The United Airlines debacle this week has rapidly tanked the company's public reputation, and now, to add insult to injury, its competitors are piling on, too. Several rival companies so far have directly or indirectly dragged United for its role in one of the biggest PR crises of the year, and if this wasn't what the inventors of the Internet were imagining when they came up with it, they set their sights too low. Other airlines are trolling United on Twitter, and it's life-giving.
Just in case you haven't been on the Internet in the past three days, here's the story: 69-year-old Dr. David Dao was forcibly removed from an overbooked United flight between Chicago and Louisville, Kentucky Monday. Video emerged of Dao screaming and resisting law enforcement officers who were trying to pull the paying customer out of his seat. Dao was ultimately bloodied and dragged off the airplane. The company initially defended the decision to remove Dao from the plane, then its market cap dropped nearly $1 billion in less than 24 hours, and an apology was issued Tuesday.
Emirates Airlines went so far as to produce an entire commercial calling out United CEO Oscar Munoz for a comment he made last month the US Chamber of Commerce Aviation Summit. "Those airlines aren’t airlines," Munoz said in March, referencing the government-owned Emirates, Etihad, and Qatar Airways. "They’re international branding vehicles for their countries." Emirates then touted its TripAdvisor awards for Best Airline, Best Economy Class, and Best Business Class, which were serendipitously announced on Wednesday. The caption of the tweet coopted United's slogan while also ripping on Munoz one last time: "Fly the friendly skies with a real airline."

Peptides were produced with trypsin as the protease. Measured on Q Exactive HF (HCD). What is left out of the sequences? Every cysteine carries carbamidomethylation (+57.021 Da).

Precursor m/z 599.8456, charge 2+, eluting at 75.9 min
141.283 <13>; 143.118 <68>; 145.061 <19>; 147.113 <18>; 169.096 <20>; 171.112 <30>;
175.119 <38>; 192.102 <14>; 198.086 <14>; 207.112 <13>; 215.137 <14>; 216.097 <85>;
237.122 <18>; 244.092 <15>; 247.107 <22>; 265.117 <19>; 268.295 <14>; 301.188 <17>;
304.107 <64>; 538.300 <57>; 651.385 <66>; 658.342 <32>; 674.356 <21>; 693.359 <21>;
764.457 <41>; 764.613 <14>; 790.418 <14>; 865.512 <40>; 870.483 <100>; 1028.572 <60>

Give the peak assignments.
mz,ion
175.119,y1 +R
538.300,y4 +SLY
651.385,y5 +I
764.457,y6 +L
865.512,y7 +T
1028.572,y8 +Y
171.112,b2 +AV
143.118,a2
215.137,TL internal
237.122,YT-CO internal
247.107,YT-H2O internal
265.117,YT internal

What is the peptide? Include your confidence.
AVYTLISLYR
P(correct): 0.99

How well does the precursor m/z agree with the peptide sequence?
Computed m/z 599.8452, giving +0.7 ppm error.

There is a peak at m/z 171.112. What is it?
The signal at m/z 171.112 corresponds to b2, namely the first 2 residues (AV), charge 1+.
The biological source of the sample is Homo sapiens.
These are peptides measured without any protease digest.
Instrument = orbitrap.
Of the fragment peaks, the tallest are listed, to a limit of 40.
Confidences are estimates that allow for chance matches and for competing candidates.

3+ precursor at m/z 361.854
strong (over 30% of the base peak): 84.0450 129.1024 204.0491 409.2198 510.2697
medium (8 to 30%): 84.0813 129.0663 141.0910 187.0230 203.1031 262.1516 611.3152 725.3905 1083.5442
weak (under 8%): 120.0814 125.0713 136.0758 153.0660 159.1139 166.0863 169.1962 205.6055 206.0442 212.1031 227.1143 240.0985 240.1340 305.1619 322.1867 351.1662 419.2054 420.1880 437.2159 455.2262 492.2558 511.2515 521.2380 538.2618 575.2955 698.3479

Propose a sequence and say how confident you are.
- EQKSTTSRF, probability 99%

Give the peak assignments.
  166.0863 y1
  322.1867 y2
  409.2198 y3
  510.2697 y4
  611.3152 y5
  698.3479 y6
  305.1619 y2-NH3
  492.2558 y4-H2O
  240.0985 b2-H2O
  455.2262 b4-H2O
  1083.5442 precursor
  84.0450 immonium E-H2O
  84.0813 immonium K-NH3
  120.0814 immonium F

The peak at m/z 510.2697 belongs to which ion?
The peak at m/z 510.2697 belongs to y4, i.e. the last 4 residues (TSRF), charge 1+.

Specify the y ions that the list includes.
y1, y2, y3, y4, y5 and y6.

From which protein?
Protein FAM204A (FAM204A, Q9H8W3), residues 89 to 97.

Turkish Airlines didn't even have to do their own trolling — Huffington Post founder Ariana Huffington did it for them. Huffington tweeted an article on Tuesday about a Turkish Airlines crew that helped deliver a baby mid-flight, and captioned the tweet: "Instead of involuntarily removing a passenger, Turkish Air assists in involuntary adding one." Turkish Airlines responded on their official Twitter account, thanking Huffington for sharing the article and saying "We just do our best with [heart emoji] for our guests' safety and comfort at all times."
Finally, Royal Jordanian also clapped back at United with a pun about their no smoking policy. "We are here to keep you #united," the company tweeted along with a picture of the no smoking symbol featured on airplanes. "Dragging is strictly prohibited."
Companies are obviously in competition, and this kind of social media messaging is probably little more than them trying to fill a vacuum in the market as consumers look for replacements for United. But either way, it's freaking hysterical.